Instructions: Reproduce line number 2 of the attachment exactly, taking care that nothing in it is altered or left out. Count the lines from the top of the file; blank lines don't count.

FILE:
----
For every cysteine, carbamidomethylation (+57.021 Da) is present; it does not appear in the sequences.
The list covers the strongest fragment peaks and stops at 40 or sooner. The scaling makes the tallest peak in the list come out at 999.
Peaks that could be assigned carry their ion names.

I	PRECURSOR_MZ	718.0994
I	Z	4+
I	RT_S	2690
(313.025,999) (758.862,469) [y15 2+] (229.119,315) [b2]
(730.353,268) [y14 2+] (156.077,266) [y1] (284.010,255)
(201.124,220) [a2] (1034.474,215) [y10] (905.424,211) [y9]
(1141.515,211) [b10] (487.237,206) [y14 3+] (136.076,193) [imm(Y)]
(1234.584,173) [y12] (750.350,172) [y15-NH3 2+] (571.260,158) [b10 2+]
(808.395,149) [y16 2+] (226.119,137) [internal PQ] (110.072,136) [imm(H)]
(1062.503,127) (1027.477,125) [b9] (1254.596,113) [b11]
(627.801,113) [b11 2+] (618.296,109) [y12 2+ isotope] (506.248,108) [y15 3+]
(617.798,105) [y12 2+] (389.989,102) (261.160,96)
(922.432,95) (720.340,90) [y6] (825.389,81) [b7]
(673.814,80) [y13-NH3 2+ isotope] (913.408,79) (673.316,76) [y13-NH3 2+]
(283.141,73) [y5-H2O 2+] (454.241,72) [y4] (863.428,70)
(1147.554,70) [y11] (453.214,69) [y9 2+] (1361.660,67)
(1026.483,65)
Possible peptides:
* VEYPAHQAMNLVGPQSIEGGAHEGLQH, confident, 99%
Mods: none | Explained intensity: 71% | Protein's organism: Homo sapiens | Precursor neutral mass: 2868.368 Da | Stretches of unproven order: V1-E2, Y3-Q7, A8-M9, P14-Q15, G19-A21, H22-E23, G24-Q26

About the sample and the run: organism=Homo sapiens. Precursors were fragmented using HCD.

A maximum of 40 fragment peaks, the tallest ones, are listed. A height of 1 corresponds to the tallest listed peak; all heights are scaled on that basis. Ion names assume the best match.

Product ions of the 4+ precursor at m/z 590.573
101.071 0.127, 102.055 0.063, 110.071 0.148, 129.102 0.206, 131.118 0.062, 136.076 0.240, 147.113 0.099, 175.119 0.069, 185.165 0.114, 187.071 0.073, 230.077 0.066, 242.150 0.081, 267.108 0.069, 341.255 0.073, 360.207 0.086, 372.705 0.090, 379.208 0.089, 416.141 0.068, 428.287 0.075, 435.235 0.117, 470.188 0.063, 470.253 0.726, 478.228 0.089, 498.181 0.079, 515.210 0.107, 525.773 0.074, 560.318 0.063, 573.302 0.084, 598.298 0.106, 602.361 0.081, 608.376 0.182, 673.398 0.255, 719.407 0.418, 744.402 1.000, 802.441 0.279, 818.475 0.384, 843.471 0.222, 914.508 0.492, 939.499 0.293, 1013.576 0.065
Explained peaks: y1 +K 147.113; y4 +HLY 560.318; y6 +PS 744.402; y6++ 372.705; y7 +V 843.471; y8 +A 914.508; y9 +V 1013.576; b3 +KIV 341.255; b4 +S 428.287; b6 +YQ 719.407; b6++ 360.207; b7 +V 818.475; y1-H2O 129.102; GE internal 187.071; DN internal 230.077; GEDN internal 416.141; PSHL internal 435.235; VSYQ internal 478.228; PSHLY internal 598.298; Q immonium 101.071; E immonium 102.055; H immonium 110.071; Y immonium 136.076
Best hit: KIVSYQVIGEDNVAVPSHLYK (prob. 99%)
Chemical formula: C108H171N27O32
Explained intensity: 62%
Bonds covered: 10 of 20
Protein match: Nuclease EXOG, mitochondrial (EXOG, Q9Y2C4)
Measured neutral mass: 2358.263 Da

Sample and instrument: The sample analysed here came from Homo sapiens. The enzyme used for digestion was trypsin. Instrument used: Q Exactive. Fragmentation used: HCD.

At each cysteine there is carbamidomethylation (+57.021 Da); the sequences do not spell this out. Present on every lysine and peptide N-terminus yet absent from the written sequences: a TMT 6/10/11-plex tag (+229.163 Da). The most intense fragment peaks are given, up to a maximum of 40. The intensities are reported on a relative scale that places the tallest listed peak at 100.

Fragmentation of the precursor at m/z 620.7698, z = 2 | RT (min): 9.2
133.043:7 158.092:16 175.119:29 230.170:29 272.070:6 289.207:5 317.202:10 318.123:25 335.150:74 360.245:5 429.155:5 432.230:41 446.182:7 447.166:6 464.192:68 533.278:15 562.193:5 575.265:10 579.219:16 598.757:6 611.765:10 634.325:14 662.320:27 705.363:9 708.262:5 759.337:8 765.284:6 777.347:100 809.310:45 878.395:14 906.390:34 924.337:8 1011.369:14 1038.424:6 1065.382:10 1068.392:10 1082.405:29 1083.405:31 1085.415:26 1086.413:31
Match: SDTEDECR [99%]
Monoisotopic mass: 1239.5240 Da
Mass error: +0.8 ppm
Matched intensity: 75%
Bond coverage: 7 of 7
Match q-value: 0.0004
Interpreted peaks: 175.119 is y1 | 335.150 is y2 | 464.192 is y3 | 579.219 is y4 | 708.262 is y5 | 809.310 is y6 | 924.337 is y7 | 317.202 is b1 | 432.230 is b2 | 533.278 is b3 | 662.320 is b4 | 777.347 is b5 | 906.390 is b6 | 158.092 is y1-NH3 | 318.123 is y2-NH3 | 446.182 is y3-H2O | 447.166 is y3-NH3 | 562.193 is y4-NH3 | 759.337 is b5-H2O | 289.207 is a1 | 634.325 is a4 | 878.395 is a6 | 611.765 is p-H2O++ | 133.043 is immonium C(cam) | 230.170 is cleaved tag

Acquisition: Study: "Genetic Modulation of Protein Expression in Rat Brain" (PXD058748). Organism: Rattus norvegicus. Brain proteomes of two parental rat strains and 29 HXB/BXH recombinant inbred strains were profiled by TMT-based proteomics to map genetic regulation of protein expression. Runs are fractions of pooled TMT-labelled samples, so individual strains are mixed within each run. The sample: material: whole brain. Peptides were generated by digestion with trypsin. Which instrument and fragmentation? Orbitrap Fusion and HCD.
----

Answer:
The list covers the strongest fragment peaks and stops at 40 or sooner. The scaling makes the tallest peak in the list come out at 999.